"….However, we are here to experience, and it is okay to fall down, it is okay to trip, it is okay to mess up (whatever ‘messing up’ means) and it is okay to get back up again. Get down. Get back up - a custom course work... Everything that is happening at every moment is the next lesson, like the next ‘flash card.’ Every person that walks in the door is the next flash card for you, your lessons. Everything that you feel is the next flash card for the next lesson. Everything that you see, everything that you taste, everything that you smell, everything that you hear and all of your realizations are part of the next lesson. Now ‘faith’ is starting to become something real and personally engaging.”

As we continue the discussion further, I want to stop and switch gear a bit and focus on Ibn 'Ata Allah al-Iskandari teachings.

"If you were only to reach Him after all your misdeeds had been eliminated and your pretensions all obliterated you would never reach Him.  But rather, when He wants to make you reach Him, He conceals your nature with His nature and your attribute with His attribute and makes you reach Him with what is from Him to you, not from what is from you to Him."

In some books that mock Islam and Muslims, their evidence is they go around people of faith, and they collect faults, shortcomings, and social ills.  So a person of faith doing wrong or violating their values is an argument against faith. Some examples they cite is this priest molested a child, or this imam beat his wife. They cannot reconcile reality as we discussed in the blog on Salman al Farisi, who had to deal with a priest violating the laws of the Divine.  God is not asking the believer to be perfect and faith is not about projecting an image of this perfect human, intellectual and great faithful being.  Shaykh Qays, how would comment on the above wisdom from this great scholar?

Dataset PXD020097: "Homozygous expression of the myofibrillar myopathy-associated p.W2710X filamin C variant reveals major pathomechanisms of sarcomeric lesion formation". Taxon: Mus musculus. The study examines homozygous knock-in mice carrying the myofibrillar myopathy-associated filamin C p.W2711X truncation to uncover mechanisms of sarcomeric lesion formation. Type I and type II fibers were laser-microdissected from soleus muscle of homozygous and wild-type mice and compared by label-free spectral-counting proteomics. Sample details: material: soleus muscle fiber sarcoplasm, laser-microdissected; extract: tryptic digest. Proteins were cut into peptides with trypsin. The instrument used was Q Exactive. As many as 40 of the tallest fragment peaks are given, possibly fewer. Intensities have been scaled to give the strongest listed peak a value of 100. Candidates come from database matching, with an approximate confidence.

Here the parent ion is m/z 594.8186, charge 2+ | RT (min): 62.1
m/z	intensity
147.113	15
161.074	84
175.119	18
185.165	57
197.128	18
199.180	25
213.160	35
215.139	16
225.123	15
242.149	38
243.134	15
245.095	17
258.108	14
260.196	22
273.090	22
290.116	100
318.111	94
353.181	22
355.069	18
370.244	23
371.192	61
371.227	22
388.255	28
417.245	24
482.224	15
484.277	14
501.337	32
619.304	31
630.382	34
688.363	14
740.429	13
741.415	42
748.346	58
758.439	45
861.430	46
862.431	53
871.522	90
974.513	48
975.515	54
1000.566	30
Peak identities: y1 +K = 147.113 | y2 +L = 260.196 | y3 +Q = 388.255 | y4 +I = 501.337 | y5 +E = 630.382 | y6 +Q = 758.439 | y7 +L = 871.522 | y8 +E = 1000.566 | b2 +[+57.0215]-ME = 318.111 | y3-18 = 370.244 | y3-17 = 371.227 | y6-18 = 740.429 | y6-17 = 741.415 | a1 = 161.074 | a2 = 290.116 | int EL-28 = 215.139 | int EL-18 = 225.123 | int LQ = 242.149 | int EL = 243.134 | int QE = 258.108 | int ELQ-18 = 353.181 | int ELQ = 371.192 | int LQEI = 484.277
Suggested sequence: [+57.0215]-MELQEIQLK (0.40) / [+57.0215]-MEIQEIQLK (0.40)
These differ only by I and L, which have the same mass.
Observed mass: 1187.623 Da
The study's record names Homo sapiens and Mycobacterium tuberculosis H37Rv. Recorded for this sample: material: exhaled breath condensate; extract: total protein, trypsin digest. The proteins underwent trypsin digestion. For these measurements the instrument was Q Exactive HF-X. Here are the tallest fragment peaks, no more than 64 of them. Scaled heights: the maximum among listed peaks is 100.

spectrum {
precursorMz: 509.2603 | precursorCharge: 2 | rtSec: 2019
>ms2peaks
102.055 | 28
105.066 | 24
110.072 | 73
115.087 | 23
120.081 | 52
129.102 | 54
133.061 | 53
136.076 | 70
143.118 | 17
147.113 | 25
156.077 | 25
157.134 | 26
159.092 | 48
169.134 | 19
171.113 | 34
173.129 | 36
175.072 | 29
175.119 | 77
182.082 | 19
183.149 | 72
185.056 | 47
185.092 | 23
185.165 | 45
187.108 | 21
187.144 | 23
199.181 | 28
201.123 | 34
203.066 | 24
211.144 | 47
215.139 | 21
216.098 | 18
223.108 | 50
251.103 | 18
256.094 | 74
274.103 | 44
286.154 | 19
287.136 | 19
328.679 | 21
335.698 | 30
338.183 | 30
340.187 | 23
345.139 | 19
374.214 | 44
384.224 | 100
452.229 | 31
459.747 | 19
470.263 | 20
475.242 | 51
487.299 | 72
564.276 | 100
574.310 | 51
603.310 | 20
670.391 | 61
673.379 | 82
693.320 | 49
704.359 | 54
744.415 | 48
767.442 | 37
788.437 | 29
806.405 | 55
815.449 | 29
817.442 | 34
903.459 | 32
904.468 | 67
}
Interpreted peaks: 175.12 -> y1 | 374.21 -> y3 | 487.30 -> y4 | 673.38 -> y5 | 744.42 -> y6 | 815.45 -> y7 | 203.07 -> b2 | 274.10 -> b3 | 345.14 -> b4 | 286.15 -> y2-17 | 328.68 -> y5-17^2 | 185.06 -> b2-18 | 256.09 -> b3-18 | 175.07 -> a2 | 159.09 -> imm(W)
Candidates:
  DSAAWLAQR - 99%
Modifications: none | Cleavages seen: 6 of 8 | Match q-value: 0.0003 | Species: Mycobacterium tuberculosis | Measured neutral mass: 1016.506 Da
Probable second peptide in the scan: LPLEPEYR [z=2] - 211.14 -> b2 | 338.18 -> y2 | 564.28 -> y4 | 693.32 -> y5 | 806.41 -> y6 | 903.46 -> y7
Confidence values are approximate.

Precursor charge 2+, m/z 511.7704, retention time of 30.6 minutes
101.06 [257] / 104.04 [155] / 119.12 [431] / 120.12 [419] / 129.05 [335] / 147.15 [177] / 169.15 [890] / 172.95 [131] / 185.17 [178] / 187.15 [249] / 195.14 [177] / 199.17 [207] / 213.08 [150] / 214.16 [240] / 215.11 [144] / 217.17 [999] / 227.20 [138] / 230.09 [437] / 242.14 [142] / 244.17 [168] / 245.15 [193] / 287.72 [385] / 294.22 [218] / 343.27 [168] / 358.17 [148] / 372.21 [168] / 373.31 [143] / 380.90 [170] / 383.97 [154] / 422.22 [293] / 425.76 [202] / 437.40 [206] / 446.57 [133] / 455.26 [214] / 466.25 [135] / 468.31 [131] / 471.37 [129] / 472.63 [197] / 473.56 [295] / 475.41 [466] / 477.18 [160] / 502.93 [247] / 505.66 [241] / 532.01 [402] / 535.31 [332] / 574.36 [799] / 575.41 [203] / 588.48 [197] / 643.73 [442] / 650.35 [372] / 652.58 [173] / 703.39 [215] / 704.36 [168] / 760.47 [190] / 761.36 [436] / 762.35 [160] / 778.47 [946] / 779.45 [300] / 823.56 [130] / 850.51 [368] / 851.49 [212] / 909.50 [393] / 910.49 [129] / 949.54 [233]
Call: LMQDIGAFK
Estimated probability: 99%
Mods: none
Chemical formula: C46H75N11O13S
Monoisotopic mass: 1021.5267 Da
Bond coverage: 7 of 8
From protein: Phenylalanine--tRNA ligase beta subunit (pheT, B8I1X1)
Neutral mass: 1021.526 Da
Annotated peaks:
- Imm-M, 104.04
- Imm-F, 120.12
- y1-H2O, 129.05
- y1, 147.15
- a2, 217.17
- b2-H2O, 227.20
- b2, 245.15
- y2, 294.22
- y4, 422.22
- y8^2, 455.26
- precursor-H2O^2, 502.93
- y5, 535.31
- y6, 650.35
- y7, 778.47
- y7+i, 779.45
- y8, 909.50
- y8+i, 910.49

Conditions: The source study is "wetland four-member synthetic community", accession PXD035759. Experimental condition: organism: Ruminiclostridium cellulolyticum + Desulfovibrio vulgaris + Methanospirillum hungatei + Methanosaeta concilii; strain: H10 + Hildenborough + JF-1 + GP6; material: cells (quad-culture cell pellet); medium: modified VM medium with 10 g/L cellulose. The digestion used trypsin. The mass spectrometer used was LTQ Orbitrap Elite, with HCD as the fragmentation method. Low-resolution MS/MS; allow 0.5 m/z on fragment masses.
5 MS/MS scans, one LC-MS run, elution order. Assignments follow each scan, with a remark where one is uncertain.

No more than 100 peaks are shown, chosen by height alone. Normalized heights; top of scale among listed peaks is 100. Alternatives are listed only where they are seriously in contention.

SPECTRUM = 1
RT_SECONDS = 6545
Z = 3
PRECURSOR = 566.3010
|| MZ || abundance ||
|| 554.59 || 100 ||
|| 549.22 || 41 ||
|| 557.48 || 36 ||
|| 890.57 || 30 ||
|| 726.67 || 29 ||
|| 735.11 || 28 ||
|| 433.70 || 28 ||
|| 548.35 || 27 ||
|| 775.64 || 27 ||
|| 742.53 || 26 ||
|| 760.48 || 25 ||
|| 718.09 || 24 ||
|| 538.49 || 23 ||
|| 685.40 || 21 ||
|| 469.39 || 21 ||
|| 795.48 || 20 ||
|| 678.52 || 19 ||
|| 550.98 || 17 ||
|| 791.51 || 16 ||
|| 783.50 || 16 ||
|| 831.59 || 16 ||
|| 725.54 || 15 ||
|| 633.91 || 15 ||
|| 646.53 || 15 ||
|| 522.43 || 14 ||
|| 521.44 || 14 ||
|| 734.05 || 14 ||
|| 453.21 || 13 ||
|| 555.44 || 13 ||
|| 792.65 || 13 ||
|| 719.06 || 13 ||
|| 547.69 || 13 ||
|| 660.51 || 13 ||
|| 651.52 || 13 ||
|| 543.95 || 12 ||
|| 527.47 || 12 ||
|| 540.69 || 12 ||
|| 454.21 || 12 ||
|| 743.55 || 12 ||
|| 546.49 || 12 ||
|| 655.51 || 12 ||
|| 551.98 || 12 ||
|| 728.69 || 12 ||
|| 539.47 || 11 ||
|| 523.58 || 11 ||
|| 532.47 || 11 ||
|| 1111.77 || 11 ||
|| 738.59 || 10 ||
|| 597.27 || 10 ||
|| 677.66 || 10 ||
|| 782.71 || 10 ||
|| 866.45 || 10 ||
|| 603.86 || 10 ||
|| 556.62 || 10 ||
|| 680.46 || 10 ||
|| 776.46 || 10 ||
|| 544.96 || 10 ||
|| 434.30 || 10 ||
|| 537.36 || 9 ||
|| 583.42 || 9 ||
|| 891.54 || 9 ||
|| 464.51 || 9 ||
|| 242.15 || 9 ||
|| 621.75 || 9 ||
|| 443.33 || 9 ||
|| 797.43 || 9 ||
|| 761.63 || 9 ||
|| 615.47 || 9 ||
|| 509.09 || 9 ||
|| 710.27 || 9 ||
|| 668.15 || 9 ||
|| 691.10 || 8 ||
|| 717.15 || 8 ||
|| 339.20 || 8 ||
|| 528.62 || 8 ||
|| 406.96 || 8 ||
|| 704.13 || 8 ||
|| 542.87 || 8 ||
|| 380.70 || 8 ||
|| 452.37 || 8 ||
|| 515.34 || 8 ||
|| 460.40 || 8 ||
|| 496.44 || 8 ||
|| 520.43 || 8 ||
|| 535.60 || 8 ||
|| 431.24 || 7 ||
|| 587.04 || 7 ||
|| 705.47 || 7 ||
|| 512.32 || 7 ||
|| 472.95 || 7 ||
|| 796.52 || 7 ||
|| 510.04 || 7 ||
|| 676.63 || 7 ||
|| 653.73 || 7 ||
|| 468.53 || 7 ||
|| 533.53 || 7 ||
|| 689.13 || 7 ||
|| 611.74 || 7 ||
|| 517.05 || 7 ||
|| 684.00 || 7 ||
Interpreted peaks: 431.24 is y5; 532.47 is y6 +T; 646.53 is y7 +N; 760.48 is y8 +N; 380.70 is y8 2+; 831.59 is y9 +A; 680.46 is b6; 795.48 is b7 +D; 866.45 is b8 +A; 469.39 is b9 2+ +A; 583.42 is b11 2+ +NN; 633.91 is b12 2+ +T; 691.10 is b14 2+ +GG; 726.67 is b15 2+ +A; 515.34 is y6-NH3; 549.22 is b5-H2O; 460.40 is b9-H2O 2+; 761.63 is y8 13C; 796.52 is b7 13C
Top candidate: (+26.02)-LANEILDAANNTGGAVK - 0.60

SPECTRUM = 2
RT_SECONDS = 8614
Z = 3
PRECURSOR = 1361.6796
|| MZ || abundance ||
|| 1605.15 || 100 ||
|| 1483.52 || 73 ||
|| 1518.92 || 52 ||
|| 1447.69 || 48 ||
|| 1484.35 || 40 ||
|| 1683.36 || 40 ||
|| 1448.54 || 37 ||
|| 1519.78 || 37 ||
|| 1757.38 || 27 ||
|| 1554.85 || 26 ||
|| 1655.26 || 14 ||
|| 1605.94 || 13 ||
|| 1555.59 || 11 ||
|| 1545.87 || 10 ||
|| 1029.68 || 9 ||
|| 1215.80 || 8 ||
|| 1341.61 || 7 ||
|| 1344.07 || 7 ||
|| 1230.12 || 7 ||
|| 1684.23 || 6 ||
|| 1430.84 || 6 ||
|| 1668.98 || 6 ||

Shaykh Qays: Some people see the call to virtue as a denial of the reality of the human being or the human condition that is why they are running around exposing people. That is why the media and entertainment industry often thrive on invasive and intrusive programing. The argument is exposing people's faults is seen as an argument against God. Some feel obsessively unveiling the faults and shortcomings of people it will somehow show that there is nothing sacred and thus no God. However, true faith is not about denial of the reality of the human condition.

Faith is, in part, about establishing and protecting the Divinely-bestowed honor of human beings despite the weaknesses and failings that are part of our condition. Faith therefore, to a great extent, entails not only the pursuit of virtue, but the covering of human faults as long as doing so doesn’t itself result in harm. Given that, some people say that religion lacks accountability. There is an interesting gulf of understanding there.

The fact is that sound religion demands individual accountability: the Day of Judgment is real and is about absolute accountability. Yet those who deny that day try to make every day the Day of Judgment while denying people room to grow, to repent to purify themselves. That is not real accountability based on the pursuit of virtue.

Faults are part of the human condition, and they are part of what brings about the perfection of the human being to the extent that the individual realizes his vulnerability and deficiency - to that extent, he will achieve self-knowledge and knowledge of the truth. Prying, and trying to expose people isn’t helpful in that process.

Revelation calls on man to constantly further that process of knowledge by cultivating God-consciousness - evaluating his motives and acts in order to get closer to God. So we are to know the details of our inner selves and not concern ourselves with inner faults and shortcomings of others. This is how we are able to receive His guidance and live as noble creatures.